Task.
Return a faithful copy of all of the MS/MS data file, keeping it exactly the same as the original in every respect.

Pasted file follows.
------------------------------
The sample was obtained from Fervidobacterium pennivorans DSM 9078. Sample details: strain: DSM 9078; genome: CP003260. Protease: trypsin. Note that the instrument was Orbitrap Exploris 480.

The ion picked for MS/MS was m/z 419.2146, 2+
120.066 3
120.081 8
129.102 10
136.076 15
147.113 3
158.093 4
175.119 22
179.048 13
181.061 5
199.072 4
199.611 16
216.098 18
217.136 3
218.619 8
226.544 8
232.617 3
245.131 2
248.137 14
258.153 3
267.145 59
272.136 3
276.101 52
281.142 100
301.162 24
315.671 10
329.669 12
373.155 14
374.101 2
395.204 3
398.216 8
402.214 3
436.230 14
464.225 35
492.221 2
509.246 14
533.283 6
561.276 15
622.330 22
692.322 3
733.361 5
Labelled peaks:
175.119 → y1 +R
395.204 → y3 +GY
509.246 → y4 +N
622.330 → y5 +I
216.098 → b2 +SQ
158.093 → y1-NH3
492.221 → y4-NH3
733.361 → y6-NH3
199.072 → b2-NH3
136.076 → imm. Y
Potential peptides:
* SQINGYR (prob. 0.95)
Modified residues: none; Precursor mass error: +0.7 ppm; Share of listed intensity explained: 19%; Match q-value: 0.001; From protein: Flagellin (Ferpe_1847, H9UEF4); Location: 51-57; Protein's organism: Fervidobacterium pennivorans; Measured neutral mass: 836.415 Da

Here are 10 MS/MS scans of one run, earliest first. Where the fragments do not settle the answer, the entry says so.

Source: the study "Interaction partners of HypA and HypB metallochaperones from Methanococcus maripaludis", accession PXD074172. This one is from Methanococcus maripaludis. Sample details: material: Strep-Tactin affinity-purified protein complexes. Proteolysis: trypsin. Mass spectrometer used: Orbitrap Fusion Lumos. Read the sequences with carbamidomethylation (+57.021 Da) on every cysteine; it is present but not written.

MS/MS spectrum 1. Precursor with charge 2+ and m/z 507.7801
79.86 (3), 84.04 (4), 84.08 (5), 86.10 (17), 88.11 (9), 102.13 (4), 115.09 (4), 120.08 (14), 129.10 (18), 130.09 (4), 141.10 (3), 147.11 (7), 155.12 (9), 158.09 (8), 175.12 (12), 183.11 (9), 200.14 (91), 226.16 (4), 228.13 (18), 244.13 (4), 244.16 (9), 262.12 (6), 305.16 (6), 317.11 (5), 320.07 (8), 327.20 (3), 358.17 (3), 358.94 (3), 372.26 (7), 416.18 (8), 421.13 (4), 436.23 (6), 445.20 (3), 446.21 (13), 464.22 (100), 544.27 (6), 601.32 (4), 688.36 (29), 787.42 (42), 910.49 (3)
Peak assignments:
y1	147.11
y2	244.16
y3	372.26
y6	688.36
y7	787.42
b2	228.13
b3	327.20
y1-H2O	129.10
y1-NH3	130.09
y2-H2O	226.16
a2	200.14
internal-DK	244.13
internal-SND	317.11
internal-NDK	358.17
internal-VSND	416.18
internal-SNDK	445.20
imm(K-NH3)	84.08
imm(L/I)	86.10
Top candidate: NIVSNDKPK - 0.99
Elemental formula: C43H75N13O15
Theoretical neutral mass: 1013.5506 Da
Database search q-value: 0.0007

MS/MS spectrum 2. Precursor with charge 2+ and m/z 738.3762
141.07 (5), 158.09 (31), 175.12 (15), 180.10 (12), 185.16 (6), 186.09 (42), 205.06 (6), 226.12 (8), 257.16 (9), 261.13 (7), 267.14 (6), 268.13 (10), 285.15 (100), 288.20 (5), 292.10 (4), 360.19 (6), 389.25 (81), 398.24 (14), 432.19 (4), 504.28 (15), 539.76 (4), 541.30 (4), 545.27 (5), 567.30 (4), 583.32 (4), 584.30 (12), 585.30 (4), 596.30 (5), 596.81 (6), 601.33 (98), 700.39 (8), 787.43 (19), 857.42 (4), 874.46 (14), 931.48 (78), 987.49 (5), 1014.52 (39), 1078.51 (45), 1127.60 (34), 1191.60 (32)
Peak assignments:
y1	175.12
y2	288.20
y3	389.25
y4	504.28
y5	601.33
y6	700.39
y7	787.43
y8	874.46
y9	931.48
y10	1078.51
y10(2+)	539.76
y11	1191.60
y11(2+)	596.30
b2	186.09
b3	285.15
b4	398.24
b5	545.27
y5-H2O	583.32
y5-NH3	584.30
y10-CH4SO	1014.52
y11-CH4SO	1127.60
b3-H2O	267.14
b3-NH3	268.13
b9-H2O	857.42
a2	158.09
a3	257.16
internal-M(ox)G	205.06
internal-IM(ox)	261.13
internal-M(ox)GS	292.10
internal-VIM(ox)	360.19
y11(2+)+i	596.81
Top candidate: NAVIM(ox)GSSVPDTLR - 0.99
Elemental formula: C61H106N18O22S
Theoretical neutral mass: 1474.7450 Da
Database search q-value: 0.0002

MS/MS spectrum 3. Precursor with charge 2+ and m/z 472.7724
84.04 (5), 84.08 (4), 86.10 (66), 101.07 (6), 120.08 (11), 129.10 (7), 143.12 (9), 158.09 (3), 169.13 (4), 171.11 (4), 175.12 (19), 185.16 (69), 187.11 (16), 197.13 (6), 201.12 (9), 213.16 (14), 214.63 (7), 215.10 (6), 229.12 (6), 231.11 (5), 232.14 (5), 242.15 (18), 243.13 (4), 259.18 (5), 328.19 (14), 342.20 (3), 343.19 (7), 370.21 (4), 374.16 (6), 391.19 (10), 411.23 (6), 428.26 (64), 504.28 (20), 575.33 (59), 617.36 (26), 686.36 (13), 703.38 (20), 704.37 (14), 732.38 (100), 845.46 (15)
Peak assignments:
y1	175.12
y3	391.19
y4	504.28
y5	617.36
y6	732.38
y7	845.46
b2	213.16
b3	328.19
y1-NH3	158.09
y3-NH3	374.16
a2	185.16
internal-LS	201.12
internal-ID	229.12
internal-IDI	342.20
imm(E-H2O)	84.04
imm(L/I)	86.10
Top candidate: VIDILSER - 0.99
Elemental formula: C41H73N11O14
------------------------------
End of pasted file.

The sample was obtained from Fervidobacterium pennivorans DSM 9078. Sample details: strain: DSM 9078; genome: CP003260. Protease: trypsin. Note that the instrument was Orbitrap Exploris 480.

The ion picked for MS/MS was m/z 419.2146, 2+
120.066 3
120.081 8
129.102 10
136.076 15
147.113 3
158.093 4
175.119 22
179.048 13
181.061 5
199.072 4
199.611 16
216.098 18
217.136 3
218.619 8
226.544 8
232.617 3
245.131 2
248.137 14
258.153 3
267.145 59
272.136 3
276.101 52
281.142 100
301.162 24
315.671 10
329.669 12
373.155 14
374.101 2
395.204 3
398.216 8
402.214 3
436.230 14
464.225 35
492.221 2
509.246 14
533.283 6
561.276 15
622.330 22
692.322 3
733.361 5
Labelled peaks:
175.119 → y1 +R
395.204 → y3 +GY
509.246 → y4 +N
622.330 → y5 +I
216.098 → b2 +SQ
158.093 → y1-NH3
492.221 → y4-NH3
733.361 → y6-NH3
199.072 → b2-NH3
136.076 → imm. Y
Potential peptides:
* SQINGYR (prob. 0.95)
Modified residues: none; Precursor mass error: +0.7 ppm; Share of listed intensity explained: 19%; Match q-value: 0.001; From protein: Flagellin (Ferpe_1847, H9UEF4); Location: 51-57; Protein's organism: Fervidobacterium pennivorans; Measured neutral mass: 836.415 Da

Here are 10 MS/MS scans of one run, earliest first. Where the fragments do not settle the answer, the entry says so.

Source: the study "Interaction partners of HypA and HypB metallochaperones from Methanococcus maripaludis", accession PXD074172. This one is from Methanococcus maripaludis. Sample details: material: Strep-Tactin affinity-purified protein complexes. Proteolysis: trypsin. Mass spectrometer used: Orbitrap Fusion Lumos. Read the sequences with carbamidomethylation (+57.021 Da) on every cysteine; it is present but not written.

MS/MS spectrum 1. Precursor with charge 2+ and m/z 507.7801
79.86 (3), 84.04 (4), 84.08 (5), 86.10 (17), 88.11 (9), 102.13 (4), 115.09 (4), 120.08 (14), 129.10 (18), 130.09 (4), 141.10 (3), 147.11 (7), 155.12 (9), 158.09 (8), 175.12 (12), 183.11 (9), 200.14 (91), 226.16 (4), 228.13 (18), 244.13 (4), 244.16 (9), 262.12 (6), 305.16 (6), 317.11 (5), 320.07 (8), 327.20 (3), 358.17 (3), 358.94 (3), 372.26 (7), 416.18 (8), 421.13 (4), 436.23 (6), 445.20 (3), 446.21 (13), 464.22 (100), 544.27 (6), 601.32 (4), 688.36 (29), 787.42 (42), 910.49 (3)
Peak assignments:
y1	147.11
y2	244.16
y3	372.26
y6	688.36
y7	787.42
b2	228.13
b3	327.20
y1-H2O	129.10
y1-NH3	130.09
y2-H2O	226.16
a2	200.14
internal-DK	244.13
internal-SND	317.11
internal-NDK	358.17
internal-VSND	416.18
internal-SNDK	445.20
imm(K-NH3)	84.08
imm(L/I)	86.10
Top candidate: NIVSNDKPK - 0.99
Elemental formula: C43H75N13O15
Theoretical neutral mass: 1013.5506 Da
Database search q-value: 0.0007

MS/MS spectrum 2. Precursor with charge 2+ and m/z 738.3762
141.07 (5), 158.09 (31), 175.12 (15), 180.10 (12), 185.16 (6), 186.09 (42), 205.06 (6), 226.12 (8), 257.16 (9), 261.13 (7), 267.14 (6), 268.13 (10), 285.15 (100), 288.20 (5), 292.10 (4), 360.19 (6), 389.25 (81), 398.24 (14), 432.19 (4), 504.28 (15), 539.76 (4), 541.30 (4), 545.27 (5), 567.30 (4), 583.32 (4), 584.30 (12), 585.30 (4), 596.30 (5), 596.81 (6), 601.33 (98), 700.39 (8), 787.43 (19), 857.42 (4), 874.46 (14), 931.48 (78), 987.49 (5), 1014.52 (39), 1078.51 (45), 1127.60 (34), 1191.60 (32)
Peak assignments:
y1	175.12
y2	288.20
y3	389.25
y4	504.28
y5	601.33
y6	700.39
y7	787.43
y8	874.46
y9	931.48
y10	1078.51
y10(2+)	539.76
y11	1191.60
y11(2+)	596.30
b2	186.09
b3	285.15
b4	398.24
b5	545.27
y5-H2O	583.32
y5-NH3	584.30
y10-CH4SO	1014.52
y11-CH4SO	1127.60
b3-H2O	267.14
b3-NH3	268.13
b9-H2O	857.42
a2	158.09
a3	257.16
internal-M(ox)G	205.06
internal-IM(ox)	261.13
internal-M(ox)GS	292.10
internal-VIM(ox)	360.19
y11(2+)+i	596.81
Top candidate: NAVIM(ox)GSSVPDTLR - 0.99
Elemental formula: C61H106N18O22S
Theoretical neutral mass: 1474.7450 Da
Database search q-value: 0.0002

MS/MS spectrum 3. Precursor with charge 2+ and m/z 472.7724
84.04 (5), 84.08 (4), 86.10 (66), 101.07 (6), 120.08 (11), 129.10 (7), 143.12 (9), 158.09 (3), 169.13 (4), 171.11 (4), 175.12 (19), 185.16 (69), 187.11 (16), 197.13 (6), 201.12 (9), 213.16 (14), 214.63 (7), 215.10 (6), 229.12 (6), 231.11 (5), 232.14 (5), 242.15 (18), 243.13 (4), 259.18 (5), 328.19 (14), 342.20 (3), 343.19 (7), 370.21 (4), 374.16 (6), 391.19 (10), 411.23 (6), 428.26 (64), 504.28 (20), 575.33 (59), 617.36 (26), 686.36 (13), 703.38 (20), 704.37 (14), 732.38 (100), 845.46 (15)
Peak assignments:
y1	175.12
y3	391.19
y4	504.28
y5	617.36
y6	732.38
y7	845.46
b2	213.16
b3	328.19
y1-NH3	158.09
y3-NH3	374.16
a2	185.16
internal-LS	201.12
internal-ID	229.12
internal-IDI	342.20
imm(E-H2O)	84.04
imm(L/I)	86.10
Top candidate: VIDILSER - 0.99
Elemental formula: C41H73N11O14